But we’ve seen nothing yet. Many of the world’s greatest cities and much of the world’s best agricultural land lies within a couple of metres of sea level. The squeeze is already well under way in Bangladesh and several of the small island states of the Pacific and Indian Oceans. Many millions, perhaps billions, of people will become climate refugees through the coming decades. Lincolnshire is part of the global economy and cannot remain detached from global financial and political change, rises in food prices and pressure from migration.
The issue of global warming and the consequent climate changes have to be tackled at all levels from international agreements between governments, through planning and spending policies of local government, to the individual actions that each one of us make. We are all responsible; we all have both a duty and an opportunity to act. The first priority has to be mitigation, doing what we can to reduce the harm. That means stopping burning fossil carbon fuels, coal, oil and gas, as soon as we possibly can. Secondly we must learn to adapt, changing our homes, our lifestyles, our work and our farming so that we can enjoy a zero-carbon future. We must embrace the new energy technologies of wind and sun. Almost all of the fossil carbon that has already been discovered needs to be left in the ground. To explore for more is folly.
And we must be mindful of the debt we owe to many other part of the world. Britain started the coal-based industrial revolution and our historical contribution to global warming has been second to none, yet the first to suffer and those who suffer the most are often among the poorest in the world and in no way to blame for the unravelling tragedy.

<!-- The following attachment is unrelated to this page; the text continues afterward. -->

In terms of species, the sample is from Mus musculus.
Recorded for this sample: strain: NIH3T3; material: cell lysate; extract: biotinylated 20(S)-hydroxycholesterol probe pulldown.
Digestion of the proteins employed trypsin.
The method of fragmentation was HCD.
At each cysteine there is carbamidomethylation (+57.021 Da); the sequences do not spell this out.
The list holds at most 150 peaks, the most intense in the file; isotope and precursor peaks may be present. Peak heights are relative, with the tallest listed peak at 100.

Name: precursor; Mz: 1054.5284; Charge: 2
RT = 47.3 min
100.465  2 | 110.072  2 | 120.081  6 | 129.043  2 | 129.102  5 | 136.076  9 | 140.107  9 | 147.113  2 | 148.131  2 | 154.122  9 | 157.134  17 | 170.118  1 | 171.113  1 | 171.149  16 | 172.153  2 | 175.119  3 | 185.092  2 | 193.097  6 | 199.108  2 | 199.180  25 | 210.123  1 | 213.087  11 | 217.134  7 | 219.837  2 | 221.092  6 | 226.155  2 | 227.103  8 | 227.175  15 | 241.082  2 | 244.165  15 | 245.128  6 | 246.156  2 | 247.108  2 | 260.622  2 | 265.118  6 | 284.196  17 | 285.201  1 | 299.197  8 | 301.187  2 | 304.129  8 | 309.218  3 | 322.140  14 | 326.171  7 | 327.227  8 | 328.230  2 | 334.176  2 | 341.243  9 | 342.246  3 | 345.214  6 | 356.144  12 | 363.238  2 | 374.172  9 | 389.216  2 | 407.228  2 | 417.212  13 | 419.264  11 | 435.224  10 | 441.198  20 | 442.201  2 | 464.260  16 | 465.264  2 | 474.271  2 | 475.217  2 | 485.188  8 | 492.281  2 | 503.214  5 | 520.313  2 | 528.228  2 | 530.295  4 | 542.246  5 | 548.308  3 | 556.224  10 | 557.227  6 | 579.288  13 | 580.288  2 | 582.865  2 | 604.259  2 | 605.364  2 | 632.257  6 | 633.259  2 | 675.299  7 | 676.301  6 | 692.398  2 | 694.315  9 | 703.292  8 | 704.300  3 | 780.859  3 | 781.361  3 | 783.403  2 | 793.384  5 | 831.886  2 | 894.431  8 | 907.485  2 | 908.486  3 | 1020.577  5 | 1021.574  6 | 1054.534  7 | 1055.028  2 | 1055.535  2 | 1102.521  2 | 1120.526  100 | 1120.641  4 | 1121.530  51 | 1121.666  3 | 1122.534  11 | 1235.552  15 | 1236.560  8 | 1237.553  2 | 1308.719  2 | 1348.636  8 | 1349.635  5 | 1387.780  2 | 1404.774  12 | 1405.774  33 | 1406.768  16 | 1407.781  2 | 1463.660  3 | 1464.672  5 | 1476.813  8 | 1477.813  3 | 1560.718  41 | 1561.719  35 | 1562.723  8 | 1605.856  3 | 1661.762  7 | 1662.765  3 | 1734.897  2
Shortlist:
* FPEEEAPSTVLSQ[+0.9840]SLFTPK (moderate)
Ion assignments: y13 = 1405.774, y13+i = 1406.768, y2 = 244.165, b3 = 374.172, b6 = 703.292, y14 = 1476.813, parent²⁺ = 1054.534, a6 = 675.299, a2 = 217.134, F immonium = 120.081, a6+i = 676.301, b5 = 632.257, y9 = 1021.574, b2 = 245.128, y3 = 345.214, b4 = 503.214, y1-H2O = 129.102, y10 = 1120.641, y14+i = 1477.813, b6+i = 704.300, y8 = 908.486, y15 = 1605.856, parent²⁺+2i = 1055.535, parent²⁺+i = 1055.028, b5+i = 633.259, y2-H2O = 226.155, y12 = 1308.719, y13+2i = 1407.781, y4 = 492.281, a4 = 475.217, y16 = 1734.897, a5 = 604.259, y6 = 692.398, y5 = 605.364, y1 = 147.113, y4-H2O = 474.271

The tragedy of British politics is that it is largely concerned with the next election. With the scramble for power over the next few years, the long term future is given little attention, and the interests of generations not yet born have no voice. The Conservative Party has shifted from a promise before the last General Election to be the ‘greenest government ever’ to ‘cut the green crap’. The LibDems have made ineffectual efforts to counter the climate-deniers in the Treasury and DEfRA. Labour, once responsible for the 2008 Climate Change Act, has done little to promote global warming as a significant issue in the political debate. None of these parties has given the greatest threat to our future, to the world’s civilisation’s future, the attention required. UKIP is in complete, and absurd, denial.
Only the Green Party has consistently argued that global warming and climate change are the most important issues for politics. Only the Green Party takes seriously our long-term obligation and responsibility. The voiceless future generations must be given voice, not sacrificed for our present convenience. And it is in our own interests. We cannot be truly happy, to live satisfying lives, while we know that our grandchildren’s lives will be nasty, brutish and short, because we have been too selfish, to party on while the future goes hang.
It is time to act for the common good.